Sunday, December 11, 2016

First Kit Down, Two to Go

Finished building the SR&RL Baggage Car. All she needs now is a trip to the paint shop, window glazing and a tin roof. I guess the roof should go on before painting........

I added the vacuum brake hose after the pictures, forgot they weren't on till I took the pictures.

Pictures are always good for showing you what you missed. Looks like a little glue cleanup will be required.

 The under body brake detail isn't exactly correct but I doubt anyone would notice. The two brake clevis's should be joined rather than pinned. Something I didn't realize till looking at some wreck pictures of the two footers. Pictures of turned over combines and passenger cars can be very useful!.

Wednesday, December 7, 2016

GME SR&RL Baggage Car Resin Kit

Started the Sandy River baggage car kit first. All three GME kits have the same floor, roof, and details. The sides and miscellaneous details are different from kit to kit, as are some of the car ends. I decided to begin with the baggage car in hopes of learning some assembly tricks prior to the WW&F cars.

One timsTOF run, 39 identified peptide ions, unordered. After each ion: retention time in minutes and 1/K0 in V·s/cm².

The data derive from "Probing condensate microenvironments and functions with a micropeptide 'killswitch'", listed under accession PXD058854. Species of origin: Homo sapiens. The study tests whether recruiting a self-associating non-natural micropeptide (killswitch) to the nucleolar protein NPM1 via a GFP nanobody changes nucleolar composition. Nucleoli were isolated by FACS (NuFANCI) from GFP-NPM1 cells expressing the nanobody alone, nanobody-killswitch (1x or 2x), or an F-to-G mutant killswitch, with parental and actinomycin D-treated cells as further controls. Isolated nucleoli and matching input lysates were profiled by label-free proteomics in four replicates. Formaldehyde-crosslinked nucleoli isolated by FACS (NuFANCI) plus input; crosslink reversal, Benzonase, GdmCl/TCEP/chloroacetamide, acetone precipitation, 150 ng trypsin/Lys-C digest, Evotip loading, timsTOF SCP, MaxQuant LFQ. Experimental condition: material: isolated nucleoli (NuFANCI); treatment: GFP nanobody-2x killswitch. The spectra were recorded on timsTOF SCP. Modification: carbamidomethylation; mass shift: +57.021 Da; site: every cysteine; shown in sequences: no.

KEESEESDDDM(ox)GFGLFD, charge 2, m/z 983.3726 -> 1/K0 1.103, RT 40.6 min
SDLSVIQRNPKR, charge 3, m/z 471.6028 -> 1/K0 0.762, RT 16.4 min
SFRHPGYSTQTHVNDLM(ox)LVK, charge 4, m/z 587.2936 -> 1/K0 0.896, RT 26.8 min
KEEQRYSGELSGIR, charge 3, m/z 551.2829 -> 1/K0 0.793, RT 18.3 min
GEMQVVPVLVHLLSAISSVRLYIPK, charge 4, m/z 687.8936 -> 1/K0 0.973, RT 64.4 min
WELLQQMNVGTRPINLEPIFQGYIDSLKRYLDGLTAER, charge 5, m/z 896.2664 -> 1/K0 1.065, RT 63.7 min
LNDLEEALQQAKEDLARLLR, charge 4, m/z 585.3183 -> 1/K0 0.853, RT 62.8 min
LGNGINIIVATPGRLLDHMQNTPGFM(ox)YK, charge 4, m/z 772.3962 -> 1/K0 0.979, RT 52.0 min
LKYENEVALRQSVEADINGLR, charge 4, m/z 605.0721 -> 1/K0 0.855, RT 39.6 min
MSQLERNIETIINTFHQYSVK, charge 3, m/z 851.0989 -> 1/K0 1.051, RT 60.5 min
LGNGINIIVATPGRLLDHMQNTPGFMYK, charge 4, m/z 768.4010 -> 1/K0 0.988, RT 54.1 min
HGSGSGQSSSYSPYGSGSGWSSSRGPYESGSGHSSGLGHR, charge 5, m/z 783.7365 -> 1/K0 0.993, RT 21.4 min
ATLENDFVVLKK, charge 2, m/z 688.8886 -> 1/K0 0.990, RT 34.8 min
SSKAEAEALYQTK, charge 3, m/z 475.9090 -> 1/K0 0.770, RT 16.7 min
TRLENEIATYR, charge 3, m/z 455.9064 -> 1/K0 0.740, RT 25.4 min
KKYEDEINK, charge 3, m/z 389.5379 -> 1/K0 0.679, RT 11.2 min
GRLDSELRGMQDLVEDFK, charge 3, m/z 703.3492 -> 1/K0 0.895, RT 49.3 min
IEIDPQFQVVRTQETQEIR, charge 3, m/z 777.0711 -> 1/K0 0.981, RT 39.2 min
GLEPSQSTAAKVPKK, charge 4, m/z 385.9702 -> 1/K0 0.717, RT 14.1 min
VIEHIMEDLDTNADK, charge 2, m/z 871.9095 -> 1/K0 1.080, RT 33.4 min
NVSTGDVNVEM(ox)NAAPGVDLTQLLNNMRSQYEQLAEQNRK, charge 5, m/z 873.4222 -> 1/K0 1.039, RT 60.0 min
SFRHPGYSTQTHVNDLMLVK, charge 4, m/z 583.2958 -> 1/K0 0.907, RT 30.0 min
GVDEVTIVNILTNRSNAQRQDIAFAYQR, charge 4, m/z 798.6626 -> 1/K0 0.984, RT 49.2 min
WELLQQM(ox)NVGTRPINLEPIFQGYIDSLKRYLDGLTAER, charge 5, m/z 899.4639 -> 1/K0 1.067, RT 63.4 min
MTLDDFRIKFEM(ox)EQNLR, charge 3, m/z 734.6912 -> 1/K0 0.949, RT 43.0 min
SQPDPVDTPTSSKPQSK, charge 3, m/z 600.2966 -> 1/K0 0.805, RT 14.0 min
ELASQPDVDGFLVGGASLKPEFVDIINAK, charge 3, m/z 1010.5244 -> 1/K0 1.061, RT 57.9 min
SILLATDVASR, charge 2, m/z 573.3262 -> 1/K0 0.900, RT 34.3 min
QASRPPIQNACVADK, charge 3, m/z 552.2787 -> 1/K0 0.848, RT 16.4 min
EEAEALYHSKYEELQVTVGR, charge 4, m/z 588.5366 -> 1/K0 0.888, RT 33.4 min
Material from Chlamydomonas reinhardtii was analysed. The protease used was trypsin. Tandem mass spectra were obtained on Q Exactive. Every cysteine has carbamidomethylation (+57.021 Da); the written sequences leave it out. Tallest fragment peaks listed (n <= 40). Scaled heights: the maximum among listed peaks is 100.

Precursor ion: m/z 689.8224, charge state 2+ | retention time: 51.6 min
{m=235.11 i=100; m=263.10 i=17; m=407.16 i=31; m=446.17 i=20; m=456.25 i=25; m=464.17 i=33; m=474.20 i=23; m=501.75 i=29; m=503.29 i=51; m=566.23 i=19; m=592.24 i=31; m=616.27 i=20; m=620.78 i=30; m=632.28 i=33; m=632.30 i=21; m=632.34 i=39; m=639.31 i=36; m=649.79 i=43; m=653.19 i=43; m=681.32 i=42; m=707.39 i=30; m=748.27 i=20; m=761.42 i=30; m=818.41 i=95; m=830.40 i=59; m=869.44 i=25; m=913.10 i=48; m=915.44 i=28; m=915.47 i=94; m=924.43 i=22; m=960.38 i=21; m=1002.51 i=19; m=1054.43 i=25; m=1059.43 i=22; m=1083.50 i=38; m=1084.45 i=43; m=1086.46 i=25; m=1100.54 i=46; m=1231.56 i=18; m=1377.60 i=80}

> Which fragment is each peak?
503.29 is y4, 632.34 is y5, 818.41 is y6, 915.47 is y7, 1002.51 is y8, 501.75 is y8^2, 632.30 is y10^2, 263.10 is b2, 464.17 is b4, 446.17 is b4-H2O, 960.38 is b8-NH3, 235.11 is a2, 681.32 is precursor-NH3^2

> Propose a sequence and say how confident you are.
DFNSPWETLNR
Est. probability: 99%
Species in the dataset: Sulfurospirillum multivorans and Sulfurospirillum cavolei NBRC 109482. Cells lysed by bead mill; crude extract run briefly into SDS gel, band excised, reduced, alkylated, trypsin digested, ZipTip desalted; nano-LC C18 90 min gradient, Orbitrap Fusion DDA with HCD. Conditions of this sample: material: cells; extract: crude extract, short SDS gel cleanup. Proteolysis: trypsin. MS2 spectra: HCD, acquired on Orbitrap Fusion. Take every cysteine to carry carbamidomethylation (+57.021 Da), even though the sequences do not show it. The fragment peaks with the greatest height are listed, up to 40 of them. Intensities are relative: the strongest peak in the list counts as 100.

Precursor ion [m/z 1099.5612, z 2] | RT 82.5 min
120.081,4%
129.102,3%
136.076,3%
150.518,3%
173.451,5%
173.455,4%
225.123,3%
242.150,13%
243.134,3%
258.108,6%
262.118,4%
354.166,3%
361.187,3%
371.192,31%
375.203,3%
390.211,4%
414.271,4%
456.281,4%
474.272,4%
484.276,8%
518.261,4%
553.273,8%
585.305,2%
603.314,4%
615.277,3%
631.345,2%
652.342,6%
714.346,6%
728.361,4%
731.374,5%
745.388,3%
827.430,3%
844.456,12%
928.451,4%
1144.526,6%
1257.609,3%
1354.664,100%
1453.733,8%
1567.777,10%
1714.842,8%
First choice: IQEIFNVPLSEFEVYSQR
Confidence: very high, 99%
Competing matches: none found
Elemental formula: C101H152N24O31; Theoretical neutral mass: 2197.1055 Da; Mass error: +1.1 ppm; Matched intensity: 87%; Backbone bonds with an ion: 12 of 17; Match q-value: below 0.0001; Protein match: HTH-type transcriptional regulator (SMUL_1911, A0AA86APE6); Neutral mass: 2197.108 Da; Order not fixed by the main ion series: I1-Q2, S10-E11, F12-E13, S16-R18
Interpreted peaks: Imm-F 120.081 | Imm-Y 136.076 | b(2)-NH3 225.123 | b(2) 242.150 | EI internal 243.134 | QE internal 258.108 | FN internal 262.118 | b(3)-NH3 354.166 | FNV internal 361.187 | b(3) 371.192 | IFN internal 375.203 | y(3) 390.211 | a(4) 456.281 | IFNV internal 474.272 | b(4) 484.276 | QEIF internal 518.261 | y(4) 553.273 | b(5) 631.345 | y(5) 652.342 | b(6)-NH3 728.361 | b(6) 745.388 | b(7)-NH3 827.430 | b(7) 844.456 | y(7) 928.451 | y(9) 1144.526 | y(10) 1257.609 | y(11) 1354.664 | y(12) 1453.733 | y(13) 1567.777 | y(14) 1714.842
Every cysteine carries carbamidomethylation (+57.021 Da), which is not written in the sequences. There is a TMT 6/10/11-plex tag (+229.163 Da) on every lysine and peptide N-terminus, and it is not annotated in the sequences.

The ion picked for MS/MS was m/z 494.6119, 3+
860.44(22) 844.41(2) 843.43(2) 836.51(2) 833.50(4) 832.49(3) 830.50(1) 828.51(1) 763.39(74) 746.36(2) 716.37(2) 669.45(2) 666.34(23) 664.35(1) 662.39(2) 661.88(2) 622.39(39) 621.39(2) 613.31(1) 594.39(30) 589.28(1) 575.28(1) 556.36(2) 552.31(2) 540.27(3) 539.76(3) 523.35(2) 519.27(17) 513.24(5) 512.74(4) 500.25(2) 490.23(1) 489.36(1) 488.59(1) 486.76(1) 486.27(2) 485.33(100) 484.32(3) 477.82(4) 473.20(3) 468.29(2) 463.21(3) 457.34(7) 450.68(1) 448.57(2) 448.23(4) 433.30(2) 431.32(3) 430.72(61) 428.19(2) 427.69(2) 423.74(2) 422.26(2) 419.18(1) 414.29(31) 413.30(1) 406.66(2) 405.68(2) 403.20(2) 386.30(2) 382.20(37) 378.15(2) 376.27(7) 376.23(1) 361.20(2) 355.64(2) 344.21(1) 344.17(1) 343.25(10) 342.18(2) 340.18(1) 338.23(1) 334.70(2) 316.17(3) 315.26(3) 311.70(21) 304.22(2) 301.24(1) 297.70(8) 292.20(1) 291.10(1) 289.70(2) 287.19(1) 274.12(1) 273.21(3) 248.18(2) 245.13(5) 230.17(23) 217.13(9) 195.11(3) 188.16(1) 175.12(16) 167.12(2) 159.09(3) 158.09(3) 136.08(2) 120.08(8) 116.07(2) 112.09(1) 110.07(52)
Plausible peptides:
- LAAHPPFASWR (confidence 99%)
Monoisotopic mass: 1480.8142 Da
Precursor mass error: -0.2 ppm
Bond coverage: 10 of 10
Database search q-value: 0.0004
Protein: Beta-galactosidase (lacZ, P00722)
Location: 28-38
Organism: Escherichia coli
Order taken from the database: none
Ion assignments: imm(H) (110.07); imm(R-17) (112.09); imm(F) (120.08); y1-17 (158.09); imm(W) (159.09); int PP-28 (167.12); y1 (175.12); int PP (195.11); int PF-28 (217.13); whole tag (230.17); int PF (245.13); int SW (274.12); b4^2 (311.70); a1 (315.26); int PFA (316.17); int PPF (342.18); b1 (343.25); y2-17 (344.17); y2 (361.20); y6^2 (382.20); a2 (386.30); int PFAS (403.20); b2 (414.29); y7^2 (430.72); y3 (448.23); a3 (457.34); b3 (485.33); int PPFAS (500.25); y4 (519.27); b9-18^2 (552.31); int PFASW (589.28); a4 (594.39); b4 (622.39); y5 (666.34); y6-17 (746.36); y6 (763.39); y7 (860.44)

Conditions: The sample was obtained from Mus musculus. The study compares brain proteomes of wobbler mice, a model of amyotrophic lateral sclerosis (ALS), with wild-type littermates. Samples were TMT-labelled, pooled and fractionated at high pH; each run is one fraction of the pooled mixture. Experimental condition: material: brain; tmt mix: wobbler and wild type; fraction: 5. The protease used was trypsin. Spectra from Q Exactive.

Good idea so far. I had to come up with a way to attach the top, sides and ends to the floor. Also, I had to use a different method for attaching the sides and ends to the top. No rubber bands that big and I really couldn't see how the rubber band idea would work. So far the kit has gone together well and quickly. The sides, ends, and top fit well together. One end is very slightly wider than the rest of the car but that is minimal. I have to be careful checking this on the other cars. I think on end of one side needed a little more sanding flat. So little was required for all the items to fit, I just missed it. The floor fits well, especially given the strips or "stops" added to keep the floor in place (picture later).